Meanwhile, two Southern Baptist seminary professors – one a woman – have weighed in with biblical perspectives on sexual harassment and assault.
 
Bevin, whose party gained control of the Kentucky House last year for the first time in a century, said at a Nov. 4 news conference the alleged sexual misconduct of some individuals in state government was “reprehensible” and had “not been denied” while “increasingly becoming corroborated by additional voices.”
 
Not naming anyone, Bevin went on to say, “Any elected official or state employee who has settled a sexual harassment claim should resign immediately,” according to media reports.
 
To “every elected official in Kentucky,” Bevin said, “You either publicly condemn or you publicly condone this type of behavior, period. There is no hiding out. There is no middle ground. This is not about specific individuals. ... It is about specific behavior. It is about a culture that is despicable, that is vulgar and that is unacceptable.”
 
GOP House Speaker Jeff Hoover, who allegedly had signed a sexual harassment settlement, initially condemned Bevin’s remarks but resigned his leadership post the next day, according to the Kentucky Baptist Convention’s news resource Kentucky Today. He admitted the settlement as well as “inappropriate text messages” and “banter” but denied committing sexual harassment. Hoover will retain his seat in the legislature, he said.
 
State Rep. Brian Linder admitted Nov. 8 that he also signed a sexual harassment settlement agreement and said he was considering resignation, Kentucky Today reported. Linder apologized “for my actions that have led to this grief and embarrassment” and was temporarily relieved of his co-chairmanship of the state’s Pension Oversight Board pending an internal investigation of the sexual harassment claim.
 
Two other Kentucky lawmakers and one legislative staff member also allegedly have settled sexual harassment claims, Kentucky Today reported. The state’s House Republicans have hired a law firm to investigate the sexual harassment claims.
 
Mohler said Bevin’s “moral clarity and candor on this issue stands out not only in the state of Kentucky but, frankly, in the entire national conversation for the fact that it is so laser-like.”
 
Bevin did not say all individuals accused of sexual harassment should resign, Mohler noted Nov. 8 in his podcast “The Briefing.” Rather, the governor implied morally upright people should “invite ... investigation” while stating their innocence “emphatically and publicly.” Mohler clarified he was speaking “morally” and not addressing nuances of lawsuits or criminal proceedings.
 
Bevin made a significant donation to establish SBTS’s Bevin Center for Missions Mobilization in 2012. He was the subject of a feature article last year in Southern Seminary Magazine.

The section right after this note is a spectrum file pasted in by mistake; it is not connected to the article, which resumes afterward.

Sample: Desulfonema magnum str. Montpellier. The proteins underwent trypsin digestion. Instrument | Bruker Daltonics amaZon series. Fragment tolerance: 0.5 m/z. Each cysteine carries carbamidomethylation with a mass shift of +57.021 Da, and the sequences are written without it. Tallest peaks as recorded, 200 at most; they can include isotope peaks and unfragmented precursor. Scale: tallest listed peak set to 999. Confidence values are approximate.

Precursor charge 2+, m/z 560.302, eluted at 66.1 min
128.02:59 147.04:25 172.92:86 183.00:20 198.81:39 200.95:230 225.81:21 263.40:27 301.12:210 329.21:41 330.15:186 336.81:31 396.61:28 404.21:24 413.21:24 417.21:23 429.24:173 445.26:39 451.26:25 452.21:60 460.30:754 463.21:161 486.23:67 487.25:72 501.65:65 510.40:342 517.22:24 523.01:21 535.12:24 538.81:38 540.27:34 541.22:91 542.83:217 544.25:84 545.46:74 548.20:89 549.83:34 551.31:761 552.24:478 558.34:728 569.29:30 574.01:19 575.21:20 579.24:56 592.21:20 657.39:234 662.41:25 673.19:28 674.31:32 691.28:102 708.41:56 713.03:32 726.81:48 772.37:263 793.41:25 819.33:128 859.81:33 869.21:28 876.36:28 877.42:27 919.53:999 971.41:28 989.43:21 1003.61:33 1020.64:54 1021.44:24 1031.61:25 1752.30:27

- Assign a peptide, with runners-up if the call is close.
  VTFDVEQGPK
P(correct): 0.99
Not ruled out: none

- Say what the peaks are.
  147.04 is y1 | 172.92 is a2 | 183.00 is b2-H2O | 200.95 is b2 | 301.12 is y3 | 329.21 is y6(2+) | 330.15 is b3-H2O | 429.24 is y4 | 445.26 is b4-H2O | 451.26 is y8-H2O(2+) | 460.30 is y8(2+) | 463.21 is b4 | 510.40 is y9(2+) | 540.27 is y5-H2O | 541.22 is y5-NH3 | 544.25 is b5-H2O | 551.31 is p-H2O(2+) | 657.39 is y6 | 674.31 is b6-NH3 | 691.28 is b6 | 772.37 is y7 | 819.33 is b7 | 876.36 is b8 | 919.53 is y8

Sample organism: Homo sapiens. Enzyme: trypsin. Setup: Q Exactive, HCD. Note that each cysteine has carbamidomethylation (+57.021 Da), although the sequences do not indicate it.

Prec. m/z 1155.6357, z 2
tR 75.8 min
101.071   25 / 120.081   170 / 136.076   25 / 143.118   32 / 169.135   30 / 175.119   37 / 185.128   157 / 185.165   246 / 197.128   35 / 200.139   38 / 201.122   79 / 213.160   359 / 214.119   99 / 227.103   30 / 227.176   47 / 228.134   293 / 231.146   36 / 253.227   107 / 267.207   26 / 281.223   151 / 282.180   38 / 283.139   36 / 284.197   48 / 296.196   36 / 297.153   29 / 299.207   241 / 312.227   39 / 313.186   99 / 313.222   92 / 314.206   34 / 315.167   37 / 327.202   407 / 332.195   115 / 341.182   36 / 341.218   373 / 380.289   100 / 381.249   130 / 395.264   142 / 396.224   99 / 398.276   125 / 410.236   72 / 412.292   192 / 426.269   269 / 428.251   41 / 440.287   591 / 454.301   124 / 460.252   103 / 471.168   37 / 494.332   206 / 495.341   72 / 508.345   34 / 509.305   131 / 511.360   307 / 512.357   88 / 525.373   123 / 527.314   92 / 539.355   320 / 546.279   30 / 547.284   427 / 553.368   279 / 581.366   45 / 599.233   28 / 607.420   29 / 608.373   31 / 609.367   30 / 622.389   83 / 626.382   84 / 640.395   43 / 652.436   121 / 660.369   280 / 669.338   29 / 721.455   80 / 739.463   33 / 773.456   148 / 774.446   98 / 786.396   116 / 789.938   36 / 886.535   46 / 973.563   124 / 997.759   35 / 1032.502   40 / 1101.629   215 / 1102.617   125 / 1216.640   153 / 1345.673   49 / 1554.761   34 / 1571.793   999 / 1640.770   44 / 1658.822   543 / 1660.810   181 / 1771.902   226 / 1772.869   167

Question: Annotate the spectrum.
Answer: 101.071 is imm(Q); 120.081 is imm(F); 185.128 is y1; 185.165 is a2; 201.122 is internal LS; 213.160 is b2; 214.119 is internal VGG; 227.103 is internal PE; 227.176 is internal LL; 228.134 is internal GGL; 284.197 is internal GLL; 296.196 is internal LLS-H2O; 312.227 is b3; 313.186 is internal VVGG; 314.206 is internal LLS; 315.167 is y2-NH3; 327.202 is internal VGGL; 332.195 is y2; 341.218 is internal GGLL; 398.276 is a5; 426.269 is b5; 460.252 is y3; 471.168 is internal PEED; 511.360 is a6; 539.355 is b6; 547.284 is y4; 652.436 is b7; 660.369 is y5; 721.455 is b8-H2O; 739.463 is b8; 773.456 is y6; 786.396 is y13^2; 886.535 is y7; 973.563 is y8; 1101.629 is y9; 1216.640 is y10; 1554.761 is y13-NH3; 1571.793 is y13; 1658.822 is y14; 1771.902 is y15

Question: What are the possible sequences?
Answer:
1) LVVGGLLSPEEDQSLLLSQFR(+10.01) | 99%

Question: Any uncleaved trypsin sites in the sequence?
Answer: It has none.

In light of the broader news of sex abuse scandals in America, Southwestern Baptist Theological Seminary (SWBTS) professor Katie McCoy wrote that scripture “neither covers up nor ignores sexual assault.”
 
Presenting an exegesis of Deuteronomy 22:23-27, McCoy stated, “Biblical law recognized rape as a violent crime against a woman,” with lack of consent as “the key factor” in establishing the victim’s innocence of any wrongdoing. Scripture, McCoy added, also suggests a woman’s claim of sexual assault typically should be believed.
 
“The severity of sexual assault in God’s Law compels us to hear, protect and defend the dignity of every woman, especially the one who breaks her silence about rape,” McCoy, assistant professor of theology in women’s studies at SWBTS, wrote in an Oct. 24 blog post.
 
Owen Strachan, associate professor of Christian theology at Midwestern Baptist Theological Seminary, wrote that the litany of sexual assault and harassment reports in the media stem from Western culture’s false belief that “once we lose the constraints of sexual order ... we’ll all be happy.“
 
Happiness, Strachan wrote in an Oct. 13 blog post, “is not what is playing out in America.”
 
“Absent moral duties and religious constraints,” Strachan wrote, “men are behaving horribly, and women are by and large unprotected. Men are preying on women; women are taken advantage of.”
 
An alternative to sexual perversion, Strachan wrote, is for Christians to “create cultures of purity.”
 
“We can train young women to flee ungodly, wicked men, and to reject a culture of sexual exhibitionism while embracing modesty and God-defined beauty. We can help all the church see that their identity, the core of their being, is not sexual, but spiritual,” Strachan wrote.
 
(EDITOR’S NOTE – David Roach is chief national correspondent for Baptist Press, the Southern Baptist Convention’s news service.)
 

11/10/2017 10:57:52 AM by David Roach, Baptist Press | with 0 comments



Roy Moore denies sexual misconduct allegations

November 10 2017 by David Roach, Baptist Press

Republican U.S. Senate candidate Roy Moore, a Southern Baptist long known for his support of Judeo-Christian values in the public square, has denied allegations he initiated a sexual encounter with a 14-year-old girl decades ago.

Screen capture from YouTube
Roy Moore, accused Nov. 9 of sexual misconduct decades ago, addressed supporters in September after winning Alabama’s GOP Senate primary.